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'Christianity as default is gone': the rise of a non-Christian Europe - by Harriet Sherwood

Europe’s march towards a post-Christian society has been starkly illustrated by research showing a majority of young people in a dozen countries do not follow a religion.

The survey of 16- to 29-year-olds found the Czech Republic is the least religious country in Europe, with 91% of that age group saying they have no religious affiliation.

Between 70% and 80% of young adults in Estonia, Sweden and the Netherlands also categorise themselves as non-religious.

The two most religious countries, Poland and Lithuania, and the two least religious, the Czech Republic and Estonia, are post-communist states.

The trend of religious affiliation was repeated when young people were asked about religious practice. Only in Poland, Portugal and Ireland did more than 10% of young people say they attend services at least once a week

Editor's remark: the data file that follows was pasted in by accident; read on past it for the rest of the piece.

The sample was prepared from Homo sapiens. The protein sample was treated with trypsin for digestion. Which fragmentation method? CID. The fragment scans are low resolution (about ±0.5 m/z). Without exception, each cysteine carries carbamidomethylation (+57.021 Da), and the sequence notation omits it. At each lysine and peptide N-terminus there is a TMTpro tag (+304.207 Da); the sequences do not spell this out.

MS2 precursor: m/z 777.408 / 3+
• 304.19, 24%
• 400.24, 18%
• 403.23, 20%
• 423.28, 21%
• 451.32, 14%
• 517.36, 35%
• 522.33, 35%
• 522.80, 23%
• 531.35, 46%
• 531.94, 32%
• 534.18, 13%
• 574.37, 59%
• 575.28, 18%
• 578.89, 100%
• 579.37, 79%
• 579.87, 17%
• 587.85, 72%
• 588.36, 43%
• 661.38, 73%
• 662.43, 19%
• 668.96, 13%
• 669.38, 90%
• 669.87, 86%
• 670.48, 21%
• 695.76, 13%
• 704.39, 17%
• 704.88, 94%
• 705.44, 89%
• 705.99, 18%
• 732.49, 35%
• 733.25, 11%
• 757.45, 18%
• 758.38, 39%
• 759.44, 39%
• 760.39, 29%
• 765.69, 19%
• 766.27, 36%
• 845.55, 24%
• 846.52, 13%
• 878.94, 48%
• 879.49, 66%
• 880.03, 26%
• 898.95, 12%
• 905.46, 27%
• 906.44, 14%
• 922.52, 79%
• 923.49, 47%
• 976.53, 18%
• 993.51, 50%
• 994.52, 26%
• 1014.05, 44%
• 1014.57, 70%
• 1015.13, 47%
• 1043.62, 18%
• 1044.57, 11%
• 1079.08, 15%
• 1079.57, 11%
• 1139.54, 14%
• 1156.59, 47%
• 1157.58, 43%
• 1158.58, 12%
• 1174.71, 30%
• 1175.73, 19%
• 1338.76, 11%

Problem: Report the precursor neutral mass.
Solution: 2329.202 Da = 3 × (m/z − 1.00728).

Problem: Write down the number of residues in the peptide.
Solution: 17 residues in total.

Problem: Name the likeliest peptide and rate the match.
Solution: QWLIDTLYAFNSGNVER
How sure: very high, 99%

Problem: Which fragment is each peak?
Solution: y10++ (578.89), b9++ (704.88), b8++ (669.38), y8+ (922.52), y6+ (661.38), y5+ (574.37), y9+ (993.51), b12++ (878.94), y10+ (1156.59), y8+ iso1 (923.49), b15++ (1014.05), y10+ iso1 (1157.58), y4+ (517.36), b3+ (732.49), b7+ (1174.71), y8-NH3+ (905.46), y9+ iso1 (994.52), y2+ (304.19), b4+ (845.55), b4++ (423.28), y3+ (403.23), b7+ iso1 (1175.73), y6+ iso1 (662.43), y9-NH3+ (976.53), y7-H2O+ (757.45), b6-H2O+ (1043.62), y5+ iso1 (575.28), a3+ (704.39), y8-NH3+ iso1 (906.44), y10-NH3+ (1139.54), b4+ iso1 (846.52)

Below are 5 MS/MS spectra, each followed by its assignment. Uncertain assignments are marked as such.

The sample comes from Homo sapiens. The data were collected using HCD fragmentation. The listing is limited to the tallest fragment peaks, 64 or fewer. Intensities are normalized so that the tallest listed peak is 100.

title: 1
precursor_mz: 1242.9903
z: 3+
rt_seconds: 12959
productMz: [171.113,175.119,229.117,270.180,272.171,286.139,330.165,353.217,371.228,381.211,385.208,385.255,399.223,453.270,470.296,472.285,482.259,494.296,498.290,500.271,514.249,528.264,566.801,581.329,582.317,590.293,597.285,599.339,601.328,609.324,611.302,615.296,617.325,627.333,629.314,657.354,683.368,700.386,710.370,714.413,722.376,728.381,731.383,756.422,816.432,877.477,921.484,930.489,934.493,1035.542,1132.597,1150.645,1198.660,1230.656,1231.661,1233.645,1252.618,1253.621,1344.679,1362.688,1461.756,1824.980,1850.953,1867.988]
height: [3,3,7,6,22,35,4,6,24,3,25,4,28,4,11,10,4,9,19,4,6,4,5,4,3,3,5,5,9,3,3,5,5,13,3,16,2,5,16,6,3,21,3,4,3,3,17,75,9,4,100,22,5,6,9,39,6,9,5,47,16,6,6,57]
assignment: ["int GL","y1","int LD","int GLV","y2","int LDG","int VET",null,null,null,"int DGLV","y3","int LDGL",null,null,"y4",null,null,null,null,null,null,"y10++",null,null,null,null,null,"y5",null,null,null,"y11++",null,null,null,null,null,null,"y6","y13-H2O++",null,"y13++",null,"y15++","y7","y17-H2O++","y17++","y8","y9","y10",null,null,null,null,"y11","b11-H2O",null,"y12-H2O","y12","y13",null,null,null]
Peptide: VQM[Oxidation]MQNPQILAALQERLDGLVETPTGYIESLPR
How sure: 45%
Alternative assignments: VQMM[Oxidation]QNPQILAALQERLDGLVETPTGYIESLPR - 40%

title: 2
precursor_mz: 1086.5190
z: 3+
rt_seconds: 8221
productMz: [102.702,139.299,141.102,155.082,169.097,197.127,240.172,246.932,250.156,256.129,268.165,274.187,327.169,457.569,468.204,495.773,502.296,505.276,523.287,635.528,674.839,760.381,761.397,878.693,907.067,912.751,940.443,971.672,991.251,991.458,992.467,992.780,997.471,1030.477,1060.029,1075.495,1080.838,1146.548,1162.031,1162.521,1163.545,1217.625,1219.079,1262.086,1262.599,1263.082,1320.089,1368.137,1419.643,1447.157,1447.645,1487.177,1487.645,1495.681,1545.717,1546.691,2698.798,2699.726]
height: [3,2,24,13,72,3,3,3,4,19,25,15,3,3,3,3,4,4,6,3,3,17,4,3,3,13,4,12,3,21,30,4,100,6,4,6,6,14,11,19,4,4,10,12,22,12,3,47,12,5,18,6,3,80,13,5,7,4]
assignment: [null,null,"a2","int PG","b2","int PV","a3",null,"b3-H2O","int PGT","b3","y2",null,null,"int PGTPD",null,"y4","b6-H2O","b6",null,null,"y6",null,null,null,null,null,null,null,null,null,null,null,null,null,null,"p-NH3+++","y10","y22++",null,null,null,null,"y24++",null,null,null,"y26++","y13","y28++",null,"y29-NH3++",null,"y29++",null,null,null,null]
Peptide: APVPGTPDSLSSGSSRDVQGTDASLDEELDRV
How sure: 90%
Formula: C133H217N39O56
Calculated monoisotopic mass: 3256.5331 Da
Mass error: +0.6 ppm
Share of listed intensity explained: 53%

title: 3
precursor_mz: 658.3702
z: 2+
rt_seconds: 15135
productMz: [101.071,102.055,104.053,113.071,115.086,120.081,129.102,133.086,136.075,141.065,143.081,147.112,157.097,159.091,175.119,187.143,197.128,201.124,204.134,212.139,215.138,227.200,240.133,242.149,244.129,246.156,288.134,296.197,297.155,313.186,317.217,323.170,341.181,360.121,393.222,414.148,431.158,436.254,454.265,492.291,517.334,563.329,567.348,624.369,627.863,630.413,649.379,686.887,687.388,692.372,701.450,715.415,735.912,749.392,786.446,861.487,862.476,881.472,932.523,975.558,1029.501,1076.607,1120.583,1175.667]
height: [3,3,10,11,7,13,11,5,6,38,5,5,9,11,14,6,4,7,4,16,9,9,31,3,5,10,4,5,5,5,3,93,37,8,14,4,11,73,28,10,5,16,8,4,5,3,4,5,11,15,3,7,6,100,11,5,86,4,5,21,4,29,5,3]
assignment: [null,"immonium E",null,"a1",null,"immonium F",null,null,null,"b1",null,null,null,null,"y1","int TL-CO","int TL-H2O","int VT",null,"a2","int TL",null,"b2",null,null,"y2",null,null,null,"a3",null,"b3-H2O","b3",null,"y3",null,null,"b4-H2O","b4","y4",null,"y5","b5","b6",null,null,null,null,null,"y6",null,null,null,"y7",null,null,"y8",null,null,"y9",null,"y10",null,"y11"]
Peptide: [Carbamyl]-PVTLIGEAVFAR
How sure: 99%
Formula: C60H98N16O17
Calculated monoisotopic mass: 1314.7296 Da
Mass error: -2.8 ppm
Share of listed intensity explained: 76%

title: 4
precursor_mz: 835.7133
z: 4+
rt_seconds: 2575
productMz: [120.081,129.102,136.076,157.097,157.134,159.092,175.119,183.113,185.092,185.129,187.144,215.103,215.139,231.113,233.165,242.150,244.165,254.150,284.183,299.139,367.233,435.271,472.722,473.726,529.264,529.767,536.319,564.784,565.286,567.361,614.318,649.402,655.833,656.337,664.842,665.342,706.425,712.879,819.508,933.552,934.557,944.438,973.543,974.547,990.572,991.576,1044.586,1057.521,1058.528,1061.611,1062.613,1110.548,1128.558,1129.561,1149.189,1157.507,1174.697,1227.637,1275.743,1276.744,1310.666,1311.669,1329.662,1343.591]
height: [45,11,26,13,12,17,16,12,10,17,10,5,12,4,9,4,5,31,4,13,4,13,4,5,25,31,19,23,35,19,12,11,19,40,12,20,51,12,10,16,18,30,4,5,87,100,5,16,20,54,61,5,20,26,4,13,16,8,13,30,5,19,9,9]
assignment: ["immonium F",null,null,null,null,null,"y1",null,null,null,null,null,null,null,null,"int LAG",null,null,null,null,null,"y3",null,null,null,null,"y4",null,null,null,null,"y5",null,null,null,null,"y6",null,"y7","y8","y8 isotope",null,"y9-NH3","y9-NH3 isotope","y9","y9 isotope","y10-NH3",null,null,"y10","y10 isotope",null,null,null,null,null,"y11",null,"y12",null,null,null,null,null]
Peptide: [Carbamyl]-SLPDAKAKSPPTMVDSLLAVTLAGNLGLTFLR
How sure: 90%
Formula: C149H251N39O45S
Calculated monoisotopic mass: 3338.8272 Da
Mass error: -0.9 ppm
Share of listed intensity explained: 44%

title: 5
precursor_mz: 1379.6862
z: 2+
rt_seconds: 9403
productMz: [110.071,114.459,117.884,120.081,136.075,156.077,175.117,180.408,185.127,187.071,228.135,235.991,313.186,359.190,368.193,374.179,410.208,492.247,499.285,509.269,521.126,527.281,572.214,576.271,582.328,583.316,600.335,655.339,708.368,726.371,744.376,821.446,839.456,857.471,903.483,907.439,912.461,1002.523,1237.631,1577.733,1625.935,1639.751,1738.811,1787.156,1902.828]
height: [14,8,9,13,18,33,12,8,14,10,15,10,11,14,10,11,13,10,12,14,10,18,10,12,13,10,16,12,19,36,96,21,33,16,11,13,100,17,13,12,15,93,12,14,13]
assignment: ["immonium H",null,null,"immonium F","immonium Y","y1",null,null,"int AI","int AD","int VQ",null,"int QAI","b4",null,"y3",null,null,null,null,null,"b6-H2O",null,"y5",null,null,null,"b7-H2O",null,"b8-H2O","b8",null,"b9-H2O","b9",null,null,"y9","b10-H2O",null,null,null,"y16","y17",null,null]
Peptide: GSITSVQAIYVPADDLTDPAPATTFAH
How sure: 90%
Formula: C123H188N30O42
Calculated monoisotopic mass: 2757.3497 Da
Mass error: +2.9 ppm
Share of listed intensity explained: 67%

Note Almere-Digest.  Pew Research Center in 2015 said Europe’s Christian population is expected to shrink by around 100 million people in the coming decades. Maybe, as someone suggested, it is not that there is something wrong with the message, but rather that today the problem lies with those who bring the message. 

It seems they have forgotten that Jesus, in most, if not all his spiritual teachings, professed an egalitarian society, whereby the division between rich and poor has been erased. It is little wonder that the Romans crucified him, and that his followers were persecuted. And, of course, it is the polar opposite of what today's "conservatives" stand for. 

Early Christians practiced a form of "socialism". Acts of the Apostles tells us, "The believers were together and had everything in common. Selling their possessions and goods, they gave to anyone as he or she had need." Isn't it time for Christians to become revolutionary again when it comes to bringing the message of redemption, and willing to fight for it?

Read more: 'Christianity as default is gone': the rise of a non-Christian Europe | World news | The Guardian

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